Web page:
While the New York Times can barely conceal its glee at the phone-hacking scandal embroiling the rival Murdoch empire, The Scrapbook confesses to a certain schadenfreude of its own at the Gray Lady’s latest embarrassment. The Times’s slanted coverage of the natural gas industry continues to generate radioactive fallout.
Steven F. Hayward explained round one in our August 1 issue (“New York Times Passes Gas”). In a pair of long front-page stories in late June, the Times purported to expose the prospects of the “gas revolution” as not just hyped but likely fraudulent: Industry dissidents were likening the shale gas boom to the dot-com bubble and a Ponzi scheme.
Hayward’s chief criticism of the series was its “stupefying economic ignorance and disregard for any data analysis.” But he also faulted its reliance on “the sensational views of two would-be whistle-blowing ‘insiders,’ along with leaked emails and documents.” The Times posted online hundreds of pages of source materials but took care to black out the names of email senders and recipients.
The series brought a hail of criticism, including from the paper’s own ombudsman. His column in mid-July argued that “such a pointed article needed more convincing substantiation.”
In particular, he deplored the misleading identification of one of the few sources actually named, Deborah Rogers. Far from being an energy industry insider, Rogers is a goat farmer proud of her prize-winning artisanal cheeses. While the Times correctly stated that she once worked as a stockbroker and is a member of an advisory council to the Federal Reserve Bank of Dallas, it failed to note that this group of business-people, academics, and local notables meets twice a year to offer thoughts about business conditions, for which participants receive $100 a pop. Also left out was Rogers’s personal clash “with Chesapeake Energy, a leading shale gas producer, over its drilling on land next to hers” and her activism with the anti-shale-gas Oil and Gas Accountability Project.
Oddly, the author of the piece, reporter Ian Urbina, and his editors, instead of admitting missteps and moving on, dug in their heels. National editor Richard L. Berke defended the story as “deeply sourced, meticulously reported and measured.” The editors, he said, “would not change a word.”
Time for round two, or “Why Redacting E-Mails Is a Bad Idea.” That headline announced the second column by ombudsman Arthur S. Brisbane on July 30. By now, Brisbane had read, unredacted, the internal emails from the Energy Information Administration, the independent data branch of the Department of Energy, of which the series made extensive use. He found that some redactions of content had distorted the writers’ meaning. Most preposterously, an intern hired out of college in 2009 and promoted to an entry-level position this past March had been given pumped-up billing. Wrote Brisbane:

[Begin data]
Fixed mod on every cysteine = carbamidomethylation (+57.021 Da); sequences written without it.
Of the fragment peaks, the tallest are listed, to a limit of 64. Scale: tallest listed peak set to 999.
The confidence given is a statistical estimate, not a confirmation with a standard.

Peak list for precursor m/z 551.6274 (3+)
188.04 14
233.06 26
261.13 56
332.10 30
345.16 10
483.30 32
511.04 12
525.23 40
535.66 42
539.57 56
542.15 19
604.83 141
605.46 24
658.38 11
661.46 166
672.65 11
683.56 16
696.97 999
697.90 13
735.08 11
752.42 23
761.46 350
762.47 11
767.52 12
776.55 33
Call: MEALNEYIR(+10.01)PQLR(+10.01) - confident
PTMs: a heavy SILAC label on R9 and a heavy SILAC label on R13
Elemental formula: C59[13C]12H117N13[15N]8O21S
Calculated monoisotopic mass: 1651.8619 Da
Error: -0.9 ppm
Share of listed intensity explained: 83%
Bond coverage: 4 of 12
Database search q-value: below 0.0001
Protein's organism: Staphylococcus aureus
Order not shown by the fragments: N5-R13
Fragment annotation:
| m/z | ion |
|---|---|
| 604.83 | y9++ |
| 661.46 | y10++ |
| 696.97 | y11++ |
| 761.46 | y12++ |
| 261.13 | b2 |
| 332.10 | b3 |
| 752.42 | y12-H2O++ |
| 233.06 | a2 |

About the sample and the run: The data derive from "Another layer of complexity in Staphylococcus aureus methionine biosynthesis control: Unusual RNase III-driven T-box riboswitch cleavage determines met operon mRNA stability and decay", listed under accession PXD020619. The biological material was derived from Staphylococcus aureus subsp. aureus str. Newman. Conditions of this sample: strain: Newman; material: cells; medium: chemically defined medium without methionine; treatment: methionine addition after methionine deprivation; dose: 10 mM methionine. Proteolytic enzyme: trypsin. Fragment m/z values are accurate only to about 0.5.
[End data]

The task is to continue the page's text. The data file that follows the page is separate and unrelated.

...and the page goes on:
One of his emails was attributed to “one official” who said the shale industry may be “set up for failure.” Later, he was an “energy analyst” wondering, “Am I just totally crazy, or does it seem like everyone and their mother are endorsing shale gas without getting a really good understanding of the economics at the business level?” Next he was “one federal analyst” who said, “It seems that science is pointing in one direction and industry PR is pointing in another.”
Brisbane concluded with admirable restraint: “Anonymous material says to the reader: Trust us. But if the reader ends up feeling burned—if, for example, an ‘official’ proves to be an intern—the trust won’t be there the next time.”
Conceding nothing, the editors stand by Urbina, whose latest contribution to a well-rounded view of his subject is an August 3 piece on the only publicly documented instance of contamination of a drinking well by the controversial drilling process known as fracking—which occurred, as he reveals in paragraph 11, in 1984. When he finishes speculating that evidence of similar atrocities may lie hidden in sealed case files somewhere, Urbina no doubt - will unleash his reportorial zeal on the technological advances in gas extraction made in the past 27 years.